Greg: And then in December '96 they came out with Active Server Pages, and there you could embed COM objects right into the server pages. And so we got rid of our custom templating system, and turned all of our things into COM objects, which were still implemented in Python by the way, and those went into Site Server 2.0. And so Site Server 2.0 also has some Python in it.

Greg: So Microsoft for a while did ship some Python.

SharePoint! Python! Scandal!

To spell it out for you: Site Server, the product which eventually became "Tahoe", which eventually became SharePoint as we know it, was written (at least in part) in Python! Python! In 1996! In 1996, a predecessor to SharePoint was implemented partly in Python!

I didn't believe it the first time I heard it, but there it is. SharePoint's predecessor was for a brief moment in 1996, a pretty cool web application written in Python. Sounds a lot like 2008, doesn't it?

 image

Attribution: the diagram is not mine, though the offensively obnoxious green text is mine.

Depressing footnote: learning investments

Somewhere around the ~38:20 mark in the podcast, they ask him "what is your favorite programming language" and he replies that he has been programming in Python for 13 years, and using Emacs for 22 years.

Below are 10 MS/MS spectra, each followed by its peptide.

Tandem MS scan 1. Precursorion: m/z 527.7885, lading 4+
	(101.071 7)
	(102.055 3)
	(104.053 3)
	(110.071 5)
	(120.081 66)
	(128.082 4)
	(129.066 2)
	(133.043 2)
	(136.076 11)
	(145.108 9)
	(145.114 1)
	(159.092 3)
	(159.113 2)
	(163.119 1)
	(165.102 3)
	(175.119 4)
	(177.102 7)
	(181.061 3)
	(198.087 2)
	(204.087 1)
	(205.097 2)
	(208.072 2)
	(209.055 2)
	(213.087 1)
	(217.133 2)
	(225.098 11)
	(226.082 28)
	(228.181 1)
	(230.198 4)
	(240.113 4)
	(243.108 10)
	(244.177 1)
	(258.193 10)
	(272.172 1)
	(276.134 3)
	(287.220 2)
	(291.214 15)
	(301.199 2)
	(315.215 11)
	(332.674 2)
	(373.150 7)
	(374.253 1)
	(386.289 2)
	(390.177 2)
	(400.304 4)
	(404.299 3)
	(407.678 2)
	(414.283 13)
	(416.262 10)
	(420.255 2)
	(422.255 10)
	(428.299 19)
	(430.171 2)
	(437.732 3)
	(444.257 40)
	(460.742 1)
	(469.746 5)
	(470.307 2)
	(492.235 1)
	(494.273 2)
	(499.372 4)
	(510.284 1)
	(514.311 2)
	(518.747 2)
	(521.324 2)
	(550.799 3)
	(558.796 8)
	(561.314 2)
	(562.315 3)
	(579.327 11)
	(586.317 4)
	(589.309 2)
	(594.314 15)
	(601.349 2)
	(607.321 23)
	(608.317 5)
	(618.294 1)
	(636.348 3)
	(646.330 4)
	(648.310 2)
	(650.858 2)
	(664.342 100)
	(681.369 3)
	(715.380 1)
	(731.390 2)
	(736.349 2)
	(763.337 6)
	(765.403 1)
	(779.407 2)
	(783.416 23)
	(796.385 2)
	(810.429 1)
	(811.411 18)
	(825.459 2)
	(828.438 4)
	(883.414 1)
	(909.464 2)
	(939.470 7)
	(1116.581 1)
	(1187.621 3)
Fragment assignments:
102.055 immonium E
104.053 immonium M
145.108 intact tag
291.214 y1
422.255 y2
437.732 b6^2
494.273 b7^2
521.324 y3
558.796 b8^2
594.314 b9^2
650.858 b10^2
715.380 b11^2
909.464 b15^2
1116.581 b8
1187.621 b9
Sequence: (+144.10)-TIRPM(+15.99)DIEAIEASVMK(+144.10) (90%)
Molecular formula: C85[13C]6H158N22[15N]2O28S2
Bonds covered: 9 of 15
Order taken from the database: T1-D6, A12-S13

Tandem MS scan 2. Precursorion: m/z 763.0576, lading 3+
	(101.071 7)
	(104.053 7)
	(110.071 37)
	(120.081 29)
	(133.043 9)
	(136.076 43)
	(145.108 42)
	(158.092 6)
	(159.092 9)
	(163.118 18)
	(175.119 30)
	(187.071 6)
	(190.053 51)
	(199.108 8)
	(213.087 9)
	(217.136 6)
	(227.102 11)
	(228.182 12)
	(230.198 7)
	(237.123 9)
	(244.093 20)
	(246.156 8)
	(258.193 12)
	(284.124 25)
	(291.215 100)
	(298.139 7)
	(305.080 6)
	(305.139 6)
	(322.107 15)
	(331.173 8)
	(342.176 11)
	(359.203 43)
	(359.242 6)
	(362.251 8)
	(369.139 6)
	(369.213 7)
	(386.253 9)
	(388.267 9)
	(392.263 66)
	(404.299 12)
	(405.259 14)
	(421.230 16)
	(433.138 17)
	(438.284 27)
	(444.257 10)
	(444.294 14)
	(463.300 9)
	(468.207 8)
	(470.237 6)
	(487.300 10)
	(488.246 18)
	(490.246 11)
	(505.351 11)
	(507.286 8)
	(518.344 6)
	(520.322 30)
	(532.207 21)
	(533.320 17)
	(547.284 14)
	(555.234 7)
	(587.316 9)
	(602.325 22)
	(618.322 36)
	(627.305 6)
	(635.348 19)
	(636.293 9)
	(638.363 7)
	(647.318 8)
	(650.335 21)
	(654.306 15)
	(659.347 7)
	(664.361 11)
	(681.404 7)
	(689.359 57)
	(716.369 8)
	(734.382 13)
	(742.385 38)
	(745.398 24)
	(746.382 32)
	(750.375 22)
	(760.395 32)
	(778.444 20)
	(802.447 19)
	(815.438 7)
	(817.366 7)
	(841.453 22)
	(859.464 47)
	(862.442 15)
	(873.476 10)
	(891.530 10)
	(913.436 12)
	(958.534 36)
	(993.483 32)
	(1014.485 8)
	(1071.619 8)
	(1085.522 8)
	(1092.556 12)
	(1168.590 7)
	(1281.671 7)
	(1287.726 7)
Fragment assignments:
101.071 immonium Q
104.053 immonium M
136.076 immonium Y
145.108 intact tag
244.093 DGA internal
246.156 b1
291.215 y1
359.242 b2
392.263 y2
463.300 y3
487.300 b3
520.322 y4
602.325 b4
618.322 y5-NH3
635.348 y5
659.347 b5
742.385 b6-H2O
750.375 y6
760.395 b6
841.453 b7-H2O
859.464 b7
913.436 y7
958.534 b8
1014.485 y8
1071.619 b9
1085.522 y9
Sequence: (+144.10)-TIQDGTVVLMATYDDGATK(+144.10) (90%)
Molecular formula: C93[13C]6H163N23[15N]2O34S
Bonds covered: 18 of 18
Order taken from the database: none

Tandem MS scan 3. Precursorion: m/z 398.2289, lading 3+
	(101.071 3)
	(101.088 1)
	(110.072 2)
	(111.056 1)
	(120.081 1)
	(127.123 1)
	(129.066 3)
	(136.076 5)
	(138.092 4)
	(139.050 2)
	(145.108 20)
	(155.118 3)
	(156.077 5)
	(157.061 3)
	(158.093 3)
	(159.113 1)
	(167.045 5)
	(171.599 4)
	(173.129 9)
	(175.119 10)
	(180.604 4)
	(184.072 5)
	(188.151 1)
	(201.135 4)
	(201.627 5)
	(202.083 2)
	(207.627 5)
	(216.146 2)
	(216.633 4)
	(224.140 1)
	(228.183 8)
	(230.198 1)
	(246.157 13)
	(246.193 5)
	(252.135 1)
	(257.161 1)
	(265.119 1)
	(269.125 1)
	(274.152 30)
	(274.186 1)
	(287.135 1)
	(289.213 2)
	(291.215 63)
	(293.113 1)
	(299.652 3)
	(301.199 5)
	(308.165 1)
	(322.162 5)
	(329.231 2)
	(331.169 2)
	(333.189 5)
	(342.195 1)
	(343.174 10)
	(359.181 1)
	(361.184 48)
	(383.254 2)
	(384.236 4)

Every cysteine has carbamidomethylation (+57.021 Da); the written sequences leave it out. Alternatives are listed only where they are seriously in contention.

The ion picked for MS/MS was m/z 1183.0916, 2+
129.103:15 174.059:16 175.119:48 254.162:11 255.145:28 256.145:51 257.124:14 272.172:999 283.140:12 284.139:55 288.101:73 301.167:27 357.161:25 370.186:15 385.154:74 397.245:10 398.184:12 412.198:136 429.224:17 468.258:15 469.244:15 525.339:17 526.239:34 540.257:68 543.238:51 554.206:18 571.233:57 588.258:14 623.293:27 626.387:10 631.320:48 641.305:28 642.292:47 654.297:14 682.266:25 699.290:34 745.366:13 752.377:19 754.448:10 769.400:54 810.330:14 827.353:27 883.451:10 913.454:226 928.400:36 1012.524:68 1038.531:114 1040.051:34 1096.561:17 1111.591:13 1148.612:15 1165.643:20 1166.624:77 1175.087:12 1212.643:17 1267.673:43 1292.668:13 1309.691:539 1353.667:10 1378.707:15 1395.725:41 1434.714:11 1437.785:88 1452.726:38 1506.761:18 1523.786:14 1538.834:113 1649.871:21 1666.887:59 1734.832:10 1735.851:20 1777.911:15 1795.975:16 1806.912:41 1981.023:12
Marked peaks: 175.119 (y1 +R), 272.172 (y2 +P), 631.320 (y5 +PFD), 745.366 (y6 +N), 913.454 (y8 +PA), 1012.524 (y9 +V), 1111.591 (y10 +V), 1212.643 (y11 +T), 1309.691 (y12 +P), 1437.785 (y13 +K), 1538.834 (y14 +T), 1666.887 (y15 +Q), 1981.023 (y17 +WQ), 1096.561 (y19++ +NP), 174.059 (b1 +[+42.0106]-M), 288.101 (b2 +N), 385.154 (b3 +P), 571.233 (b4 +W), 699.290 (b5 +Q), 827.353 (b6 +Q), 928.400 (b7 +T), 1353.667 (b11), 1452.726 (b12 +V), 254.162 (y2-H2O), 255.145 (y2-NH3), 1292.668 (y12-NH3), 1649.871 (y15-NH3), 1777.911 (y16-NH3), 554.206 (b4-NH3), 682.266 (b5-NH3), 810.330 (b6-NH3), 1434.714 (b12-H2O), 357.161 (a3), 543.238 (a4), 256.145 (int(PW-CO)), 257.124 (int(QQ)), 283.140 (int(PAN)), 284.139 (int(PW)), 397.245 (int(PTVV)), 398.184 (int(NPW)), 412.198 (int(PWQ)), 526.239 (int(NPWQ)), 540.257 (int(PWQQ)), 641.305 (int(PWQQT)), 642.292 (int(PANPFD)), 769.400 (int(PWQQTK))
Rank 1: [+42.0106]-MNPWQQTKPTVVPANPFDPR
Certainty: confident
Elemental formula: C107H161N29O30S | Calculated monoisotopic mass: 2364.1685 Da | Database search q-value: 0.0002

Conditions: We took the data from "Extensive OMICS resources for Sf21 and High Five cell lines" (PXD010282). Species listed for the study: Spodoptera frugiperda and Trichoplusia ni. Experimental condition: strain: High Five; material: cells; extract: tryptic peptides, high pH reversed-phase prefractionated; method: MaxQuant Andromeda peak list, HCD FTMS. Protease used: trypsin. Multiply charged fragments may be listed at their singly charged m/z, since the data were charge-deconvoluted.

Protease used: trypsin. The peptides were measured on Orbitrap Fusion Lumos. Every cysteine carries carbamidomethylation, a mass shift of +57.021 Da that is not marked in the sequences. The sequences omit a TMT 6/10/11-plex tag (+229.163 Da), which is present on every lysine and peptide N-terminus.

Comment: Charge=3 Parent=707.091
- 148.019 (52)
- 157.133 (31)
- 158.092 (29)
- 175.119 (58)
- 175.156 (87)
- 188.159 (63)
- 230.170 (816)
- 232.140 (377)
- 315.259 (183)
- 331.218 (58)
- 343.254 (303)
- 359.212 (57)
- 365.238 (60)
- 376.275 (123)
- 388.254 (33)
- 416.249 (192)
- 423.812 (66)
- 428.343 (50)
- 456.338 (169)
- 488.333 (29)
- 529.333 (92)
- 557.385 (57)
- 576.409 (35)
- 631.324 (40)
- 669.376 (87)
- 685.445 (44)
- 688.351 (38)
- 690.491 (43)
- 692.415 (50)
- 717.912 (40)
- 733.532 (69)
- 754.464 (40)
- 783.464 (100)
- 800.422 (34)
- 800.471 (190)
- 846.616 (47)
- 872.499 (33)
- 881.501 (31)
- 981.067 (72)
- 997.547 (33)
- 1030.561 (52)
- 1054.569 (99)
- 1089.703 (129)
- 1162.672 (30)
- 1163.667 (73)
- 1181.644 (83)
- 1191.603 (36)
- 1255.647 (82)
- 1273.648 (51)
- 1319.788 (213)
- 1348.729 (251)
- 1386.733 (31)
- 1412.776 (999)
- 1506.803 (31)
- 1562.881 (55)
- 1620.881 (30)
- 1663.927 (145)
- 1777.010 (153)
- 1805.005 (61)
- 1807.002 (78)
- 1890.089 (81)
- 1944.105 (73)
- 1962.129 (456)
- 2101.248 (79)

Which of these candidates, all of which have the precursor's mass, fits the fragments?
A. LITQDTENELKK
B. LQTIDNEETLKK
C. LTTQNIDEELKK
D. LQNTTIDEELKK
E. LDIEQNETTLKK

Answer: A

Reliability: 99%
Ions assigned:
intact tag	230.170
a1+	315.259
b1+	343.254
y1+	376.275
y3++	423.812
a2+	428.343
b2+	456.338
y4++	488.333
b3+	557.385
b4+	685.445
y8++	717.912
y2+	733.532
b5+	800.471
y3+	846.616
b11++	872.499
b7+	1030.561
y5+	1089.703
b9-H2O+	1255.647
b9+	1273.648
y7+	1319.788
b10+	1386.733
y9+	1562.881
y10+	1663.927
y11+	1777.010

I'll leave you for a while to ponder the incredible longevity of his ("the other guys") platform.

To me this news is incredibly depressing—how long have my programming language/platform choices been valid? How long will my SharePoint skills remain useful to any extent? I don't want to be on the Microsoft learning treadmill forever if I'm churning major parts of the framework every 2 years. Can you imagine evolving your ecosystem for 13 years? Can you imagine learning your IDE in-and-out, and continuing to use it for 22 years? It's almost unthinkable in our (Microsoft) ecosystem.

Argh, I'll stop. 13 years! 22 years! And counting!

Wednesday, May 21, 2008 8:00:52 PM UTC  #     |  Comments [5]
Friday, May 23, 2008 7:23:09 AM UTC
The Visio effort was created by a miss, not a sir ;-)

...and thanks for teaching me something - Site Server and Python, who would have known...

p.s. best way to get more than a sneak peak will likely be to go to the PDC in October.
Saturday, May 24, 2008 8:12:56 PM UTC
Oops! My bad on the whole "gender assumption" thing, my bad :)
Peter Seale
Monday, May 26, 2008 2:43:26 PM UTC
"Can you imagine evolving your ecosystem for 13 years? Can you imagine learning your IDE in-and-out, and continuing to use it for 22 years?"

Well, I've been churning out Perl code since 1989 or so. That's nearly 20 years. And I first started using GNU Emacs to read news (using Gnews, not GNUS) when my sysadmin started "nice"-ing "rn", and I think that was in the 1983 timeframe, so that'd be 25 years of GNU Emacs.

Thanks for linking to FLOSS "Weekly"!
Tuesday, May 27, 2008 4:46:22 PM UTC
Your comment did not make me feel any better :)
Peter Seale
Thursday, November 06, 2008 4:30:37 PM UTC
(deleted subtle comment spam--it looked like a well-written question, but wasn't. Spammer included a link to their website. If that wasn't a spammer, sorry, but it sure looked like linkbait attempting to boost their googlejuice)